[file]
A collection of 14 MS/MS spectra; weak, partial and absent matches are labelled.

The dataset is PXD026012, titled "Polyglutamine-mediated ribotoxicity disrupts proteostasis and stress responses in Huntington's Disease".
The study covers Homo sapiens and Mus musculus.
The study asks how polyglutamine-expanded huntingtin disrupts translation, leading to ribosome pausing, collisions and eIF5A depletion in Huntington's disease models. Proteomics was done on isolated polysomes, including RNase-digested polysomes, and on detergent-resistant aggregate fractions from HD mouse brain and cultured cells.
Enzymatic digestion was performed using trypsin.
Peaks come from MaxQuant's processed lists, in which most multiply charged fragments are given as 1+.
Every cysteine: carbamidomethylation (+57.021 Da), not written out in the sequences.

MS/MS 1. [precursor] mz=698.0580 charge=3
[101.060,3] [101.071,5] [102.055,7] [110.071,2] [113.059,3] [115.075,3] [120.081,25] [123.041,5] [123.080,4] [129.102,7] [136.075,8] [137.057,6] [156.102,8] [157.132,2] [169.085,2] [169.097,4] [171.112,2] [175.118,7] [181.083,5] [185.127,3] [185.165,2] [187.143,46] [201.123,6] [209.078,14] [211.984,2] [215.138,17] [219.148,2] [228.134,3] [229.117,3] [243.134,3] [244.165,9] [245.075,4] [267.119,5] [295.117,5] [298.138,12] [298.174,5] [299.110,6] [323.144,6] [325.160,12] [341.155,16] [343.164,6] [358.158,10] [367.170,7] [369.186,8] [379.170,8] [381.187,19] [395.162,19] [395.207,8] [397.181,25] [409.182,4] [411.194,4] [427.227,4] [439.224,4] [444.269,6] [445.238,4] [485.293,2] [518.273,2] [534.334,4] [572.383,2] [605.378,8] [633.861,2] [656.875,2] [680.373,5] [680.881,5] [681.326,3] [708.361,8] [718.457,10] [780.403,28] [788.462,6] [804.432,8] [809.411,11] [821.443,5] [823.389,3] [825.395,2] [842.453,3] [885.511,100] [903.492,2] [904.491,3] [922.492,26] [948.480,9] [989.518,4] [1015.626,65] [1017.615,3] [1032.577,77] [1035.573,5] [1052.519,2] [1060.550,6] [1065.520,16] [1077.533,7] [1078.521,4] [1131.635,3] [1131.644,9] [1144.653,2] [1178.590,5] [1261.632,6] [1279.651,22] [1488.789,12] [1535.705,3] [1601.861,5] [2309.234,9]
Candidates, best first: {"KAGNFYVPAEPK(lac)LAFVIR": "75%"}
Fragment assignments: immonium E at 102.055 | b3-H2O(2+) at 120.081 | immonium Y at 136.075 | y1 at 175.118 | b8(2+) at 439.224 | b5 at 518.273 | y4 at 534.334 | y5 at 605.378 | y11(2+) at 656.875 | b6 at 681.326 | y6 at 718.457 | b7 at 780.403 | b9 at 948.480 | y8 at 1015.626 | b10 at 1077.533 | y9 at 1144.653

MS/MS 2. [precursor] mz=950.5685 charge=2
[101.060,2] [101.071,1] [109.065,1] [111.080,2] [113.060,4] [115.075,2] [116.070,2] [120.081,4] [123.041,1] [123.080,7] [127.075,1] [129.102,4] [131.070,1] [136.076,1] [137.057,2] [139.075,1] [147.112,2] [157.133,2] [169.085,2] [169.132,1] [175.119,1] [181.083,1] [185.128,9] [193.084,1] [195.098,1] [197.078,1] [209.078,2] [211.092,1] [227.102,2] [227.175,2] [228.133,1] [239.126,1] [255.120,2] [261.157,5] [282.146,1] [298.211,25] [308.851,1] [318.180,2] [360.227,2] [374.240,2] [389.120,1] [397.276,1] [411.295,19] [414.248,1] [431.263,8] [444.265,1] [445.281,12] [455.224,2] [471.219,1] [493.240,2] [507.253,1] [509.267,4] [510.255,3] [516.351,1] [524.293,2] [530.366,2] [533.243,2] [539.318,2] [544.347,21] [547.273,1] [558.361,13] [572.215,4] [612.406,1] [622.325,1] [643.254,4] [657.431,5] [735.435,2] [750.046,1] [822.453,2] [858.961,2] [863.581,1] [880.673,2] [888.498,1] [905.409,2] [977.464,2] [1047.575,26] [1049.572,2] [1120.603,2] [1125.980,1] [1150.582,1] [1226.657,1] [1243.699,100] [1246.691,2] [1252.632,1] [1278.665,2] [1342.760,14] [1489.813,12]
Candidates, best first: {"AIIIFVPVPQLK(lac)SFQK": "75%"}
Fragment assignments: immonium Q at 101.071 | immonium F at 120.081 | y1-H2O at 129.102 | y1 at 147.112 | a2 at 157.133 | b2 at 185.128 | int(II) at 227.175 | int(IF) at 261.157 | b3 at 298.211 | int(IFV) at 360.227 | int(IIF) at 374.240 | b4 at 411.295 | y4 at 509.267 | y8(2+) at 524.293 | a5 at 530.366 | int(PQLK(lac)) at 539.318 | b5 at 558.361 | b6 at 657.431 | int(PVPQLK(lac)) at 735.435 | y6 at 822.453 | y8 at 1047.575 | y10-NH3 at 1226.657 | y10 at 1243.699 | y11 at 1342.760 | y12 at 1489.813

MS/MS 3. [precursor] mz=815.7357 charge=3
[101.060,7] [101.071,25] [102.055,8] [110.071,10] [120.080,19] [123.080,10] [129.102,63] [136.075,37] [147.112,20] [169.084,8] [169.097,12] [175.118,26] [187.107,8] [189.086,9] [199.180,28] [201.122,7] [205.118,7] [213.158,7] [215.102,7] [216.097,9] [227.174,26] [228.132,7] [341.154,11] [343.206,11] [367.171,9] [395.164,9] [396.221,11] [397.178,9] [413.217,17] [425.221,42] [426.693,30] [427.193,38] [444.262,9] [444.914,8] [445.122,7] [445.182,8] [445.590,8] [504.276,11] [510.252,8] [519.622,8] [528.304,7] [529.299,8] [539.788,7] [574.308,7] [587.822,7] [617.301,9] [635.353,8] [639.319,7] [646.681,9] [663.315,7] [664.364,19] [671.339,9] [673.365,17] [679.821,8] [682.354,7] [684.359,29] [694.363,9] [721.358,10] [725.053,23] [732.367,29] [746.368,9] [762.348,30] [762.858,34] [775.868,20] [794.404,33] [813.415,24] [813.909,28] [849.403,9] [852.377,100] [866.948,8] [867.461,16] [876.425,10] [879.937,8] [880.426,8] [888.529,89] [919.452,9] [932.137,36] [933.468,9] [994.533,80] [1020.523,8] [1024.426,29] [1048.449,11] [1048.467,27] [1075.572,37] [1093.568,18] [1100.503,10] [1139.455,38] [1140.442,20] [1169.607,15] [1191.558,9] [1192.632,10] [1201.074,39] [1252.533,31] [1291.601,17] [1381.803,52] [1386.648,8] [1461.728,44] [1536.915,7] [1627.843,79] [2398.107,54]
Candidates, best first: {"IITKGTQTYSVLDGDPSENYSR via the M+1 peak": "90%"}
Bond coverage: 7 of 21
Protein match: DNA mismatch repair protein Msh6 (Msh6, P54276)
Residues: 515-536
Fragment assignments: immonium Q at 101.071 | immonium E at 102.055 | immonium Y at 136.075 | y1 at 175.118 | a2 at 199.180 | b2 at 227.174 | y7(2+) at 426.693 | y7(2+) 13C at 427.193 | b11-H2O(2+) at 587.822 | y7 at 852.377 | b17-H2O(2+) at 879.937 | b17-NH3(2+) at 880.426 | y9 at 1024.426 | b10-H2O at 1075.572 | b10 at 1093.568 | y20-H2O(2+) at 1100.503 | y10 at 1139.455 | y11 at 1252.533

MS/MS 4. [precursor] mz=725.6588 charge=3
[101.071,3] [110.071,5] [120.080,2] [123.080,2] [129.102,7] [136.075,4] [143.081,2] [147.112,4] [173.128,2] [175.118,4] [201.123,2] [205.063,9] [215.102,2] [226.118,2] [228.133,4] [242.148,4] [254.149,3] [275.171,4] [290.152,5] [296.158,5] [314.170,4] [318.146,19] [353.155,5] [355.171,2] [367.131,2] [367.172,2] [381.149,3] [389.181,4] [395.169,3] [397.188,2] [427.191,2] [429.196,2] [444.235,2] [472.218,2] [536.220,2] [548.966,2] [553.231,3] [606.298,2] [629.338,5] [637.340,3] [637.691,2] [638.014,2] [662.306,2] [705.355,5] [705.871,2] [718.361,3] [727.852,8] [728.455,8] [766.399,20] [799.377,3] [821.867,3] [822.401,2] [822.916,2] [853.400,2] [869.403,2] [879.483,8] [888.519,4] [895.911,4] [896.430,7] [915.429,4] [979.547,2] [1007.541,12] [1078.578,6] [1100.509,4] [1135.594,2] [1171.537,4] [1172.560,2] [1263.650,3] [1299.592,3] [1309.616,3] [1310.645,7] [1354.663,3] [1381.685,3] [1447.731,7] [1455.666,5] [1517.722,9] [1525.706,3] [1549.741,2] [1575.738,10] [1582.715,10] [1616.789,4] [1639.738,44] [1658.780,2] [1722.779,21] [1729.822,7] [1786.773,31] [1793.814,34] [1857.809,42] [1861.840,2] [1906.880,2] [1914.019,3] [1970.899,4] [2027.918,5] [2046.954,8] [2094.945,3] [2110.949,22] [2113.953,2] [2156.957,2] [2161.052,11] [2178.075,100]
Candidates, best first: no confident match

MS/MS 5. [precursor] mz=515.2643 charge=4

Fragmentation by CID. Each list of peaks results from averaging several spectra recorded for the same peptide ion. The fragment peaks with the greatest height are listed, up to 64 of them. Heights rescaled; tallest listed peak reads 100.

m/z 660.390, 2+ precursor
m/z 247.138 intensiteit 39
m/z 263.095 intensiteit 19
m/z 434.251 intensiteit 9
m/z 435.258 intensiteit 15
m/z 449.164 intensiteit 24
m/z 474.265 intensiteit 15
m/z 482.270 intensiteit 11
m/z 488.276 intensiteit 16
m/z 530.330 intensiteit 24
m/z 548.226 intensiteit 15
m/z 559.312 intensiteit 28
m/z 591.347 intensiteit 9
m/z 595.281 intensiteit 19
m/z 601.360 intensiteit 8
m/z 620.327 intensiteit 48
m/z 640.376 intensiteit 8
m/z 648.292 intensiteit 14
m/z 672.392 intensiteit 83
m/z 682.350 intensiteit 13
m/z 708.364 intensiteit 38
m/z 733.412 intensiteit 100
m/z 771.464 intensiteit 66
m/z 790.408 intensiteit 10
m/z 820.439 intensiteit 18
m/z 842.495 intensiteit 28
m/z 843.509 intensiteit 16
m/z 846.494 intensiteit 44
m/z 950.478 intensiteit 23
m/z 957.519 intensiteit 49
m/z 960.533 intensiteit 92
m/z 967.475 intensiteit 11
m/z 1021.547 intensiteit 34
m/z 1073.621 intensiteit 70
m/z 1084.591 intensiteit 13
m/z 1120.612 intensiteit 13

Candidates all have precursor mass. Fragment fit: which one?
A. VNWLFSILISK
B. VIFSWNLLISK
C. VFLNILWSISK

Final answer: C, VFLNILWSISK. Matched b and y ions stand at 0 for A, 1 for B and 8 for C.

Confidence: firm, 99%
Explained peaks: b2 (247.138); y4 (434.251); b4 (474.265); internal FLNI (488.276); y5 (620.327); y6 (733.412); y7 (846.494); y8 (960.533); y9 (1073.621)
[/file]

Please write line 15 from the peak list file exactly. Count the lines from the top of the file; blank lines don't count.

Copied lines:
Fragment assignments: immonium Q at 101.071 | immonium F at 120.081 | y1-H2O at 129.102 | y1 at 147.112 | a2 at 157.133 | b2 at 185.128 | int(II) at 227.175 | int(IF) at 261.157 | b3 at 298.211 | int(IFV) at 360.227 | int(IIF) at 374.240 | b4 at 411.295 | y4 at 509.267 | y8(2+) at 524.293 | a5 at 530.366 | int(PQLK(lac)) at 539.318 | b5 at 558.361 | b6 at 657.431 | int(PVPQLK(lac)) at 735.435 | y6 at 822.453 | y8 at 1047.575 | y10-NH3 at 1226.657 | y10 at 1243.699 | y11 at 1342.760 | y12 at 1489.813